After several days of rain the sun is shining. And I'm going out to work in the garden. Whoever said "cleanliness is next to Godliness" wasn't a gardener. Gardeners know that the best place to worship outside the Church is on our knees with our hands in the dirt nurturing new life. Growing things remind us of Him who created them all and called us to tend them. When I go out to work in that little piece of earth, I not only am in the Garden of Eden, but the Mount of Olives, and the Garden of the Holy Sepulchre as well. I'm seeing Jesus risen and hearing him say, "Mary." Just being in my garden is a pilgrimage to holy places.
The first thing I'll do is cut back all the old growth from last year: the dead stalks from the coneflowers, sedum, clematis, and blackeyed Susans. That reminds me of the need to constantly pull out the dead stuff in my spiritual garden: uncharitable judgments, unpleasant memories that stir the embers of almost-healed hurts, old tempatations...whack 'em down and throw them in the wheelbarrow for burning. After that I'll pull the weeds. They're small now at the beginning of the season. Get them quick before they bury their roots deep and become entrenched -- like little faults and vices that can so easily tie us up in knots.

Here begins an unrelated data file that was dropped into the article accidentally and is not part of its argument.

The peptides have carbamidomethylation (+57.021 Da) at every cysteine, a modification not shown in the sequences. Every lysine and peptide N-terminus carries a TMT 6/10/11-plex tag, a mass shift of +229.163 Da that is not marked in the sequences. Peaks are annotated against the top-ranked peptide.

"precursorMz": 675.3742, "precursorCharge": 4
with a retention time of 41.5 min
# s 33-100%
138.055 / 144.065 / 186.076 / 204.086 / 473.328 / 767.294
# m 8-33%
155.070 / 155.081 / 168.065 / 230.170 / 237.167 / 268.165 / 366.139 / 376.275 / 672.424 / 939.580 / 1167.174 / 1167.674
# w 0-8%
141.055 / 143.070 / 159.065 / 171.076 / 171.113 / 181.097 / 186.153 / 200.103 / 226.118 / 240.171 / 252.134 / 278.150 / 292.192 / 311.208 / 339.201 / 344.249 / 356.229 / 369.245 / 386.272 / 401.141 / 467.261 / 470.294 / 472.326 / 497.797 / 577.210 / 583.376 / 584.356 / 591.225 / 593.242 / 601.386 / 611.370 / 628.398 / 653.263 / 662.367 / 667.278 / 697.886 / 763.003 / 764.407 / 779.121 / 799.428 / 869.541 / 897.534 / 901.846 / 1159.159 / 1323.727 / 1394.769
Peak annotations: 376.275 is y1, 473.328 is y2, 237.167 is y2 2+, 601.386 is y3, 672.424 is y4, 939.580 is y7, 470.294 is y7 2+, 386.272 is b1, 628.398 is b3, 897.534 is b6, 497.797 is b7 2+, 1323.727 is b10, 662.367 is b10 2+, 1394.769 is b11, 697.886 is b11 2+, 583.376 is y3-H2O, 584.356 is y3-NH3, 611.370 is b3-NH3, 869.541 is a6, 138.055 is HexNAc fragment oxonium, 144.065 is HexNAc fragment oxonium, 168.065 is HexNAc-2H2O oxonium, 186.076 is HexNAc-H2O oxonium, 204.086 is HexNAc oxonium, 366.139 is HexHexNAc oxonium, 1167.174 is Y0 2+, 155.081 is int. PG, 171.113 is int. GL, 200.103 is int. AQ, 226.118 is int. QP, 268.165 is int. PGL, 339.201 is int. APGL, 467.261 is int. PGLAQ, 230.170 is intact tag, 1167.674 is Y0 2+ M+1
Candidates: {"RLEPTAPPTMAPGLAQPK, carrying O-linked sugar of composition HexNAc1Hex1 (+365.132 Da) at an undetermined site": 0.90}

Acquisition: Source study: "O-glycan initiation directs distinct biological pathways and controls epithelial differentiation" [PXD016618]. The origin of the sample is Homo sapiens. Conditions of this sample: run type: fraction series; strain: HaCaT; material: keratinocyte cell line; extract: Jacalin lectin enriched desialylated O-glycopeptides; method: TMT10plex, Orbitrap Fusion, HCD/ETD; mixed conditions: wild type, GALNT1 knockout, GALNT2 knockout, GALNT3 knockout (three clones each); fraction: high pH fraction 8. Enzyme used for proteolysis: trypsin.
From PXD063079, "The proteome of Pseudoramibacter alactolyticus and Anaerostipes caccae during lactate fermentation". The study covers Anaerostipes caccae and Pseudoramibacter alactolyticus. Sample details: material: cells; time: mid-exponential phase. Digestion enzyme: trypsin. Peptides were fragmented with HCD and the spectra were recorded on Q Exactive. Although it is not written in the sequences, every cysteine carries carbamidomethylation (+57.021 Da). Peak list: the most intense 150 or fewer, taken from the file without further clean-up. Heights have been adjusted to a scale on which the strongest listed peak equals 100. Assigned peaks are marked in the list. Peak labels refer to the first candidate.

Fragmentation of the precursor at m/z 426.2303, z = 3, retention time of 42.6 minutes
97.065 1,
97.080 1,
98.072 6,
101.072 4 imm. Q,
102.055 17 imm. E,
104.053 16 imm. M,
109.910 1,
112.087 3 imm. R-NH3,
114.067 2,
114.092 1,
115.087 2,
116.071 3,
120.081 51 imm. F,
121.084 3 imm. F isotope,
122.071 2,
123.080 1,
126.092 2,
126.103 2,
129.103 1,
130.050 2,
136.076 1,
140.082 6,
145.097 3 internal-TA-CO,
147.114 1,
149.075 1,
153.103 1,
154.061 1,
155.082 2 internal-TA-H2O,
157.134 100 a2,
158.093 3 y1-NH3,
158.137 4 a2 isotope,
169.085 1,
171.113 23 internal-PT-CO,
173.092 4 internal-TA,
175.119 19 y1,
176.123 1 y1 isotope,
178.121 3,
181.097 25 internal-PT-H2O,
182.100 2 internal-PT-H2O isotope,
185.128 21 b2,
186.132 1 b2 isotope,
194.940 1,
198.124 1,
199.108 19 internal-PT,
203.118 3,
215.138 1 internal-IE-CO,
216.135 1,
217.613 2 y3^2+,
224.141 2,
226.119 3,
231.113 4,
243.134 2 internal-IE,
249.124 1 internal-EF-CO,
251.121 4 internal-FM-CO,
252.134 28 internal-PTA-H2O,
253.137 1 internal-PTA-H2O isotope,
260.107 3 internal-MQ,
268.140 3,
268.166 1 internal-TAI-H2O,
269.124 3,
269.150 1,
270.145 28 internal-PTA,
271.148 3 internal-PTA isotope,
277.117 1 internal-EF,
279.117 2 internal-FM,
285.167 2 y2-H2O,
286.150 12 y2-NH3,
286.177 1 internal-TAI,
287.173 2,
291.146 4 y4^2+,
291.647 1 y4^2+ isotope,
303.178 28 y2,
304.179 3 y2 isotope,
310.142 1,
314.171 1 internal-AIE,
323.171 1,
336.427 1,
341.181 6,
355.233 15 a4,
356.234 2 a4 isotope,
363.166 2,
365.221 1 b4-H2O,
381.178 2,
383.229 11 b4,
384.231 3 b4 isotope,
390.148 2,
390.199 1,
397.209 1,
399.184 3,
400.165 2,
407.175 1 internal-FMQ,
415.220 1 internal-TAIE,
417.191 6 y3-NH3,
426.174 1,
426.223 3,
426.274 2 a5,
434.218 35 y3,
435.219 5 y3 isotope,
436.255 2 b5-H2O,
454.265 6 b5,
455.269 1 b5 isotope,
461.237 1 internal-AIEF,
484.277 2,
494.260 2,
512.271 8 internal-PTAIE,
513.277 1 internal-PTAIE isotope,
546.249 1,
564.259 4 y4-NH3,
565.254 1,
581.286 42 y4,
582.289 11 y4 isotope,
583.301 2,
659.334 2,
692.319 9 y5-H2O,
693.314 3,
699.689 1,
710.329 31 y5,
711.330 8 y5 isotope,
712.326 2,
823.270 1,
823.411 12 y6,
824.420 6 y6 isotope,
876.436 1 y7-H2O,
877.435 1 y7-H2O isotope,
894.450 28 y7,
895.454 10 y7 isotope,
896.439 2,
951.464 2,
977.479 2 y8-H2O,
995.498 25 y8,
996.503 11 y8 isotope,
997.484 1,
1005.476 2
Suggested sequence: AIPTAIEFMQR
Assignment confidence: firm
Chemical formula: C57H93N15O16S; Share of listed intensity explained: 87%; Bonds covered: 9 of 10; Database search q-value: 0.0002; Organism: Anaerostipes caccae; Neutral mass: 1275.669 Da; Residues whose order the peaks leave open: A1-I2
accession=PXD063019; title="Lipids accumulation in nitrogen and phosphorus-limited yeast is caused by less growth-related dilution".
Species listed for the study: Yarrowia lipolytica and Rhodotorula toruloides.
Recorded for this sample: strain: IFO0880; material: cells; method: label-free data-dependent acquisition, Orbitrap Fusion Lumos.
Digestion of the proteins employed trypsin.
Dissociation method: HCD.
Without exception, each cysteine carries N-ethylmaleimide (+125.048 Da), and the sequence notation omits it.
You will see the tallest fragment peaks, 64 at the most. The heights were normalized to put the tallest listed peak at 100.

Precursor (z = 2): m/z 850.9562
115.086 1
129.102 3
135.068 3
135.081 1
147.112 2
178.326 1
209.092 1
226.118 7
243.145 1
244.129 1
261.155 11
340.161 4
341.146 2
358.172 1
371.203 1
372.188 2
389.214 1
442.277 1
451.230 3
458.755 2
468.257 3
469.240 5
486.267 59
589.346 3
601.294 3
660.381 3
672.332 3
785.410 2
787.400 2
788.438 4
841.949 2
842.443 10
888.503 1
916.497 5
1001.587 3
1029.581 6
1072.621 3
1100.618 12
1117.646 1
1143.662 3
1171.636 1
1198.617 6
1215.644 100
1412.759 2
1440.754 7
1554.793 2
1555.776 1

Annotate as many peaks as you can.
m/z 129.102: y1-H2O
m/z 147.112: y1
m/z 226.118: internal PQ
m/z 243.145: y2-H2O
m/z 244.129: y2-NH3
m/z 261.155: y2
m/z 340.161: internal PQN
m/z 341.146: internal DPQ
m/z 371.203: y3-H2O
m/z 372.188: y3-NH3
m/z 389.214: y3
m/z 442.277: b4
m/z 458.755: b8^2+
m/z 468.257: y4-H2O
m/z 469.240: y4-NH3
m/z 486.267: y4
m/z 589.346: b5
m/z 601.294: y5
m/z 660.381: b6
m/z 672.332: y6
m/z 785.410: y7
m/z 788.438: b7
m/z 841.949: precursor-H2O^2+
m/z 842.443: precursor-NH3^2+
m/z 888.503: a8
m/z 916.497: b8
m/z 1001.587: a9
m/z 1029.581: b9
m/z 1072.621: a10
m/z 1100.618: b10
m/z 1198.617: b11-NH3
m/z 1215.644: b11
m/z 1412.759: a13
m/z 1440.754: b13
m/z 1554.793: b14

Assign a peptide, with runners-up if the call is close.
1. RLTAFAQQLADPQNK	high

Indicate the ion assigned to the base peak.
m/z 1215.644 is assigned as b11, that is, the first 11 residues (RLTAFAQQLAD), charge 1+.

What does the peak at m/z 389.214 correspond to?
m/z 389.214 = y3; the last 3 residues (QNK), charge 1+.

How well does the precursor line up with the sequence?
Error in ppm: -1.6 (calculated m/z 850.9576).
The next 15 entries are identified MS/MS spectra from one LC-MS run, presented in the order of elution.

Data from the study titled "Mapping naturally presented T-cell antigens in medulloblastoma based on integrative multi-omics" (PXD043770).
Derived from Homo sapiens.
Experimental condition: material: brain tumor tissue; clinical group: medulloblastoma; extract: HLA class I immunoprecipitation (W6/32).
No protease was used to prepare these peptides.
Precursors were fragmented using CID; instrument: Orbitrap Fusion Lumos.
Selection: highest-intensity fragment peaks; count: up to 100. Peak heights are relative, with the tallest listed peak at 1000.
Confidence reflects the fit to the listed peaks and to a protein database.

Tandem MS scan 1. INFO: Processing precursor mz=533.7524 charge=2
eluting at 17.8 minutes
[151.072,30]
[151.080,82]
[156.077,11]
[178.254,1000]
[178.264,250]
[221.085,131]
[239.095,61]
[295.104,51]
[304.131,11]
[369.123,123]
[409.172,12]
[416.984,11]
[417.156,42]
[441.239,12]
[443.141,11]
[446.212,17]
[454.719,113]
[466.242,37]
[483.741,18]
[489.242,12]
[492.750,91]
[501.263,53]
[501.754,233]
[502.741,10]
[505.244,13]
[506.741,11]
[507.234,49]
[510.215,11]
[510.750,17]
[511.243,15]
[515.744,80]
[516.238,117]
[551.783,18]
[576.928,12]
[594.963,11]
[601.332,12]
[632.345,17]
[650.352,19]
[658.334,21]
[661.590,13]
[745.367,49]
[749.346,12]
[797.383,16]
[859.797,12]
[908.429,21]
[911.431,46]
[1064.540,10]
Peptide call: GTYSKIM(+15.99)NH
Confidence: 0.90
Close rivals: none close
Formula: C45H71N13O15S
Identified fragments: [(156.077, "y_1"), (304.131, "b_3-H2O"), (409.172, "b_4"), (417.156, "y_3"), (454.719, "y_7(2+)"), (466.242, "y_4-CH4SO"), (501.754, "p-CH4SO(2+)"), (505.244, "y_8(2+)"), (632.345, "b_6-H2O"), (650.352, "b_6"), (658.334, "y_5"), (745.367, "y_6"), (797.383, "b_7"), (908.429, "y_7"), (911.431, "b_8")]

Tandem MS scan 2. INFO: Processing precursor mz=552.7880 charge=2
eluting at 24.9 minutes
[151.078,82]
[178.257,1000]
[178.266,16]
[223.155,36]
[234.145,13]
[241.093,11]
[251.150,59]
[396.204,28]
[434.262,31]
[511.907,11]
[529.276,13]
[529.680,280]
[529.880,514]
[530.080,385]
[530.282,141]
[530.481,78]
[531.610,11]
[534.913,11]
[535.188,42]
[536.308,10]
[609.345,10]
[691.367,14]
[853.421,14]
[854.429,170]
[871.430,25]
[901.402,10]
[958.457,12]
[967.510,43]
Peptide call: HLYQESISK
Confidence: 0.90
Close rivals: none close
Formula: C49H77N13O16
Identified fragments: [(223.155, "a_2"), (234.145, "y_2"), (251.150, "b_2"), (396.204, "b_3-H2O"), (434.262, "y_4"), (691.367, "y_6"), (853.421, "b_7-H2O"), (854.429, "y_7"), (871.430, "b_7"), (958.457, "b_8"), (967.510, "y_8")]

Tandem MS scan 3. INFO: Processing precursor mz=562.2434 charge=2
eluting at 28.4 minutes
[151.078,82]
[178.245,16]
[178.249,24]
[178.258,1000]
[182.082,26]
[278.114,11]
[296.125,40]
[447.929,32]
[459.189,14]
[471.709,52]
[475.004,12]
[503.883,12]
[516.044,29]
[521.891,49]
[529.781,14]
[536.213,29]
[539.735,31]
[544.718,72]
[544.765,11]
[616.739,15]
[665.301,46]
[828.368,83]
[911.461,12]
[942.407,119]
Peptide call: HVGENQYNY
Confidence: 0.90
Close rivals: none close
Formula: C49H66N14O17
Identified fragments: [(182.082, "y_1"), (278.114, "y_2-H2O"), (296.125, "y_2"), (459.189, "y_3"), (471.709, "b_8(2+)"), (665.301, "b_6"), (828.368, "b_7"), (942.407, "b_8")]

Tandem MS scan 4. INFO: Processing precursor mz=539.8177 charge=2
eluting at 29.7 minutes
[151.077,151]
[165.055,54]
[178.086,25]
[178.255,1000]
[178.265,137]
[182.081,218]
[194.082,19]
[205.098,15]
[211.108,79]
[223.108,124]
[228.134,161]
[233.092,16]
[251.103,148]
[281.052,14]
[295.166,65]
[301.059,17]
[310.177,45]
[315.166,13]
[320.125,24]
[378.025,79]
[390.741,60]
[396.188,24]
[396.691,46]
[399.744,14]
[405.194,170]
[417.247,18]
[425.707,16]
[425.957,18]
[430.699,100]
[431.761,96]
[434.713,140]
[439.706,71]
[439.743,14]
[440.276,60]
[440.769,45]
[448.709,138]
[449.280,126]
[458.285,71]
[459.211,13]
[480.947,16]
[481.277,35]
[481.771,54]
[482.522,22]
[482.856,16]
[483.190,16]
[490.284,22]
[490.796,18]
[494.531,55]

Putting down rich compost will nurture what's already beautiful in my garden: the daffodils, the azaleas, the herbs. And while I'm at it I'll separate and share what I have. The volunteer butterfly bushes will be beautiful in my neighbor's yard. The silver, downy soft lambs ear will enchant my little grandchildren in a fairy garden.
And when I'm done for the day (gardening, whether in the yard or in the soul, is never really done) I'll take the refuse out to burn and, as the flames leap up, think of Thomas a Kempis and offer my sins and offenses on the altar of consummation asking the Lord, "Please burn and consume them in the fire of Your love."
Then I'll pick some daffodils for the dinner table. And when we say our evening rosary, it will be with a thankful heart for the beauty of creation that gives a respite from the ugliness of sin and division that inflicts our poor, fallen world.